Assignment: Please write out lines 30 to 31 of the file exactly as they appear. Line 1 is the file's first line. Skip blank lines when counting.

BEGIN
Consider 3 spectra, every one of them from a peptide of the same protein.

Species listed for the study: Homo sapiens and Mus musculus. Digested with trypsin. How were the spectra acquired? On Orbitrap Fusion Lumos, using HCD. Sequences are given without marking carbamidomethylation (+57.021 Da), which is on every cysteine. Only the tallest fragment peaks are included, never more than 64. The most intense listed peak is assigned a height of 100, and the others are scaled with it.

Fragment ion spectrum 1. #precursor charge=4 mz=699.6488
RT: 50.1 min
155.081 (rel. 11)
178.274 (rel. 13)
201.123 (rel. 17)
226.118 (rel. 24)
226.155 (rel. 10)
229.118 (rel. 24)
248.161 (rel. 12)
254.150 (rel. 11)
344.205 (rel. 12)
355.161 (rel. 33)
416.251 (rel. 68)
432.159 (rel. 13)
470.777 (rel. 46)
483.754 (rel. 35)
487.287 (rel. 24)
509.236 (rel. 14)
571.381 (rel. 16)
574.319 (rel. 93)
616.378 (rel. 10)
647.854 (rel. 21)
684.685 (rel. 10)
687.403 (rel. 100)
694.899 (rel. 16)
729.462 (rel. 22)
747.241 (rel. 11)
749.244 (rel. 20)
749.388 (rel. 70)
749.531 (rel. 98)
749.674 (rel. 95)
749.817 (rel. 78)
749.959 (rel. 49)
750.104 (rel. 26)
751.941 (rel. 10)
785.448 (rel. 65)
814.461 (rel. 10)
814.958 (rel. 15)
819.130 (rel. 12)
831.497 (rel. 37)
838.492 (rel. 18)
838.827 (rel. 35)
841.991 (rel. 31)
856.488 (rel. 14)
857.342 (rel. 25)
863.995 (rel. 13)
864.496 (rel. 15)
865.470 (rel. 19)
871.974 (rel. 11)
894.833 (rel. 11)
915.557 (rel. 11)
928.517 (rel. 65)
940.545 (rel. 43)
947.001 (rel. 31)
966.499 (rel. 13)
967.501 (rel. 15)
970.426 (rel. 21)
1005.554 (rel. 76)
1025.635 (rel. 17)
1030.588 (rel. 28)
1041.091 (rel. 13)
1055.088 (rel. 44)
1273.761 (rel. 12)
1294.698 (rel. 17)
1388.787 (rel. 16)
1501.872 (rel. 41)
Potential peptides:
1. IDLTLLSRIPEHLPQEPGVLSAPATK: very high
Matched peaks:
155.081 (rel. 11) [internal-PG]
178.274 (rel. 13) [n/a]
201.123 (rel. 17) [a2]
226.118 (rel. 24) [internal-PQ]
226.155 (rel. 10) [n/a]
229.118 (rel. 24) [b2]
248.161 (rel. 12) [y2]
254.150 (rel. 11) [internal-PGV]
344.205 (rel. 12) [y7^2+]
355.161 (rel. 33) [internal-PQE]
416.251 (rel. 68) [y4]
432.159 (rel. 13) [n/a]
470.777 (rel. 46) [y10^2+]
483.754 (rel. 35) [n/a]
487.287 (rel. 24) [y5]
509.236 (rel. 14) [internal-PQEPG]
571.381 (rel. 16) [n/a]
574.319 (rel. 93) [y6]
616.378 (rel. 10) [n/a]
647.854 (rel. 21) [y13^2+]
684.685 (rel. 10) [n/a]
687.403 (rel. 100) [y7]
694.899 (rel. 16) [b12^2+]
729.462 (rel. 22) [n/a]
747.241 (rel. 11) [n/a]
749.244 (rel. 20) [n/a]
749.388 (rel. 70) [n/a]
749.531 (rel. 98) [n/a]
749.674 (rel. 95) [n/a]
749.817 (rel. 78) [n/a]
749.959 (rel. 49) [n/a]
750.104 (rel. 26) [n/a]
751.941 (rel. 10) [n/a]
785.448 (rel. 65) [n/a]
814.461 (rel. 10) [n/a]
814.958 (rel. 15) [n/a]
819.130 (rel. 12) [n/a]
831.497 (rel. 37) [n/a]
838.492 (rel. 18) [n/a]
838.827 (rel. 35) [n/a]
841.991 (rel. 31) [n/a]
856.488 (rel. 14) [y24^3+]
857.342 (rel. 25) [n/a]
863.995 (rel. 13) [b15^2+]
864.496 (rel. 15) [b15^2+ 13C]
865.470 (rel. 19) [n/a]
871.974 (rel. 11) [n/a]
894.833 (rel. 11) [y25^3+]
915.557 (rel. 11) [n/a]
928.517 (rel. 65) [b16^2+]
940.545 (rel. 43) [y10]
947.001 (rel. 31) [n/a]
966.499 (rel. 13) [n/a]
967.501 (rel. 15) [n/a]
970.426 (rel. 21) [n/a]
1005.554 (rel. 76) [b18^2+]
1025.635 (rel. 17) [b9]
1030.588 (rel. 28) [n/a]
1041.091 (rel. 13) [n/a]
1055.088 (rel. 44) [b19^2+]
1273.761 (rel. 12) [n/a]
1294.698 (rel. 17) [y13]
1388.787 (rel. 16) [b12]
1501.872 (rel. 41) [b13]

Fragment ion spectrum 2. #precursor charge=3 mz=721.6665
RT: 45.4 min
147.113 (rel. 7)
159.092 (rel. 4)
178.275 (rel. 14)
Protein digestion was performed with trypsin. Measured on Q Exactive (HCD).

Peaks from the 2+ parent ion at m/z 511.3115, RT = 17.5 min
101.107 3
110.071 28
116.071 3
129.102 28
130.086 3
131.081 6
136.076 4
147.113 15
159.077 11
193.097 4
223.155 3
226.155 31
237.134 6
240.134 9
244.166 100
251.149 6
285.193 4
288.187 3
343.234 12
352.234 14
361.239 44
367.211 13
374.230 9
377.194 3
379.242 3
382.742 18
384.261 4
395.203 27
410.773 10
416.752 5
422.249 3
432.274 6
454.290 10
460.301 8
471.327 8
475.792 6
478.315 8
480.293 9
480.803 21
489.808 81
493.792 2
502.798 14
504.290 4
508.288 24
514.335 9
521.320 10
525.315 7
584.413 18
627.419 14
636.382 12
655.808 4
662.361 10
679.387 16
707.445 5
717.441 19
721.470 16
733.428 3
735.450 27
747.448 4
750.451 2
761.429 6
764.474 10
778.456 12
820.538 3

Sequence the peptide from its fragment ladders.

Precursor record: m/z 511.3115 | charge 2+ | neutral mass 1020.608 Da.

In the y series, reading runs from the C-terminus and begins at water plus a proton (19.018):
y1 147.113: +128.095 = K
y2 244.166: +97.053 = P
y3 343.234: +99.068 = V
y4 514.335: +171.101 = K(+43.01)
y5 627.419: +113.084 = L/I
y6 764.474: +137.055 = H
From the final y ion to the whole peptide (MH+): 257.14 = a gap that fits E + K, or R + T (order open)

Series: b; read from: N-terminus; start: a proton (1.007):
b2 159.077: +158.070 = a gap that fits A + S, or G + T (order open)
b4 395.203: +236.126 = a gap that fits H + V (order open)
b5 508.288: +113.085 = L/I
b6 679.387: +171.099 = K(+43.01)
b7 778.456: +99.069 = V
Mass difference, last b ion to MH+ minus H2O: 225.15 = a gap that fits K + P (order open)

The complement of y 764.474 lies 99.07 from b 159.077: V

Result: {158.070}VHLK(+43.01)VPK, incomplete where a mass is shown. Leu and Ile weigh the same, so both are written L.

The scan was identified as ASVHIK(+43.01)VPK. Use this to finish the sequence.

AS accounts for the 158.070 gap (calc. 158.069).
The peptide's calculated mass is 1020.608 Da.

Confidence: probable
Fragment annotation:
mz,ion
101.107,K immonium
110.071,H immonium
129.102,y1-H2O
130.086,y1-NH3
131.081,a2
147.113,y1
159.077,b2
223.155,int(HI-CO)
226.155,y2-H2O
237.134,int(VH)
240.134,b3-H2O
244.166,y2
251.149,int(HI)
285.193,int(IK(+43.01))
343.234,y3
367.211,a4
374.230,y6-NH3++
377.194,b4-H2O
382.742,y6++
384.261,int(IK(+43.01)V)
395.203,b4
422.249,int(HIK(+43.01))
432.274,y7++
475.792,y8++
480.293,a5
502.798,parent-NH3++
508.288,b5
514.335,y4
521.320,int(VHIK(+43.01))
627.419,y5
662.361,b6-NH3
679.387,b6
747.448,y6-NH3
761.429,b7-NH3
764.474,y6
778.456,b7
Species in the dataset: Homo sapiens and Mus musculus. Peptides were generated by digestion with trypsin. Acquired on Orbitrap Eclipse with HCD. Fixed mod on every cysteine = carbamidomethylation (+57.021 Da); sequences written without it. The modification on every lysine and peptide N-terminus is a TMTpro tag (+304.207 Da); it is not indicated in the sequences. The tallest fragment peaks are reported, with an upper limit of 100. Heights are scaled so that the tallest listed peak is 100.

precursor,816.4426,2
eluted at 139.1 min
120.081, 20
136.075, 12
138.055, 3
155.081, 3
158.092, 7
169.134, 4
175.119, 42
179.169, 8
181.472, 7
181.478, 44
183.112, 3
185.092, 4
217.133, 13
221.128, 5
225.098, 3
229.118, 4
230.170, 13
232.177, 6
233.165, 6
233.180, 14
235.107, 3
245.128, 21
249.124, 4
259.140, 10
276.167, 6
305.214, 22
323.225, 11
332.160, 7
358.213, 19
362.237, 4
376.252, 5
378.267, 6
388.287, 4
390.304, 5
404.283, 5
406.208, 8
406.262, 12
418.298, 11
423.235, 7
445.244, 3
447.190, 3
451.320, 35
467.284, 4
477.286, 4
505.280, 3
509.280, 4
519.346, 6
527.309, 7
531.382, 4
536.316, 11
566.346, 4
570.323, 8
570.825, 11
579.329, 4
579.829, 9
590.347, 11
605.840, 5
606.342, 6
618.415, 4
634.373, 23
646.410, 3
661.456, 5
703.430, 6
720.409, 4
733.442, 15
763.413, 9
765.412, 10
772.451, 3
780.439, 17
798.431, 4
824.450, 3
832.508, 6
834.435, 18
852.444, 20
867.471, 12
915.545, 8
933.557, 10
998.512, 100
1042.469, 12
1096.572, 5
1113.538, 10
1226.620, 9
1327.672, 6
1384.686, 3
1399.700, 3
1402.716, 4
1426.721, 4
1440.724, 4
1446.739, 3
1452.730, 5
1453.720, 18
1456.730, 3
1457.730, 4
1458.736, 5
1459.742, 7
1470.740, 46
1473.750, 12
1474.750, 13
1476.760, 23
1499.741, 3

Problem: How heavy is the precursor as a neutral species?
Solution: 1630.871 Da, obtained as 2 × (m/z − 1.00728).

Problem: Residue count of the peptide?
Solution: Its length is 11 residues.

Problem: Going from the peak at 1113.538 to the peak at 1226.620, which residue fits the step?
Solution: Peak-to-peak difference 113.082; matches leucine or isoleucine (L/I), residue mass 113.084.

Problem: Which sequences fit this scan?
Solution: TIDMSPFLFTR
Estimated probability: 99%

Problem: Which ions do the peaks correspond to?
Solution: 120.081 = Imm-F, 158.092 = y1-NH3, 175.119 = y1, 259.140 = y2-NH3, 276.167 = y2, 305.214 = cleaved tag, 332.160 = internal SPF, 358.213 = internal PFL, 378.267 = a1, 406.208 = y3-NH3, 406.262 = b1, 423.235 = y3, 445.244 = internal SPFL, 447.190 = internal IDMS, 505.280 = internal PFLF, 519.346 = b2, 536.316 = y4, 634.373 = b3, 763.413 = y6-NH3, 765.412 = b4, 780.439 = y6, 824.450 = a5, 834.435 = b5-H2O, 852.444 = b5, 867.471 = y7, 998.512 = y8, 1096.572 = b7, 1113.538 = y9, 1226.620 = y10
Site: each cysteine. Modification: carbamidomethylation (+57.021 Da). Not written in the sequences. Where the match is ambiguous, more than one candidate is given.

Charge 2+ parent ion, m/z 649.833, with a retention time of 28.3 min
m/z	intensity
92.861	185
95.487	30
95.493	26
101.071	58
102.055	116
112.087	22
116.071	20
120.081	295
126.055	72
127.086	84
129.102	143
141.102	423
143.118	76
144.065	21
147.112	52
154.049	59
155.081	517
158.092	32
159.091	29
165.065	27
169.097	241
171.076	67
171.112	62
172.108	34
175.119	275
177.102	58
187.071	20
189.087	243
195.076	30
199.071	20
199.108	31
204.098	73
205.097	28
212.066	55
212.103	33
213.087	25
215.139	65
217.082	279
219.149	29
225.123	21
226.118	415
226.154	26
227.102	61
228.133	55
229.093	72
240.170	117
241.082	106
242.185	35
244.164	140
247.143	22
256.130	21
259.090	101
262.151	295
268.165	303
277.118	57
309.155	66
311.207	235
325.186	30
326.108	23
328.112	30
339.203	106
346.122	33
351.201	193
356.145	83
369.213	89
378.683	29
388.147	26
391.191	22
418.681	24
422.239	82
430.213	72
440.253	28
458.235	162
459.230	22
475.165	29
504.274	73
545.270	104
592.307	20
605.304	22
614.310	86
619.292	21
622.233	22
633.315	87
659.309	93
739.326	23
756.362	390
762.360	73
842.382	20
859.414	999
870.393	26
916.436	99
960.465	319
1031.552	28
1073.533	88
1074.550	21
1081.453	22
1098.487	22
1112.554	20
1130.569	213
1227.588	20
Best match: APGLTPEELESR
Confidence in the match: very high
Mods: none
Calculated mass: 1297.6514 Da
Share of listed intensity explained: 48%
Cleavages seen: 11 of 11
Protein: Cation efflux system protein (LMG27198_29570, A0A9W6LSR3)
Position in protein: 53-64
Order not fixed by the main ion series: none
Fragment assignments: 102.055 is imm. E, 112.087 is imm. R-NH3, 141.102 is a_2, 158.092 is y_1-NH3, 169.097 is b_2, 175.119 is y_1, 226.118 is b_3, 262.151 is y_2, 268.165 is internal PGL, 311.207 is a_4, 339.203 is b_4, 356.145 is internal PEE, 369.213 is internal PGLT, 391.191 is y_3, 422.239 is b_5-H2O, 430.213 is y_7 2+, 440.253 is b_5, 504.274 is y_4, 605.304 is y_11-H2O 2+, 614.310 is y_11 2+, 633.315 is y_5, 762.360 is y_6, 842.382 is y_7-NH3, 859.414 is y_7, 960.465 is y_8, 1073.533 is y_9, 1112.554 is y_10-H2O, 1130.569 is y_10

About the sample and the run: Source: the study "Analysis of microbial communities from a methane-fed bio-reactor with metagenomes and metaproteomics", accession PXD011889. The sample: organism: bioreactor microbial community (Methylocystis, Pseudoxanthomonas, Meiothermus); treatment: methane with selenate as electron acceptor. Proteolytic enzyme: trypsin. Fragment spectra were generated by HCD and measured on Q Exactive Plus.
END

749.244 (rel. 20)
749.388 (rel. 70)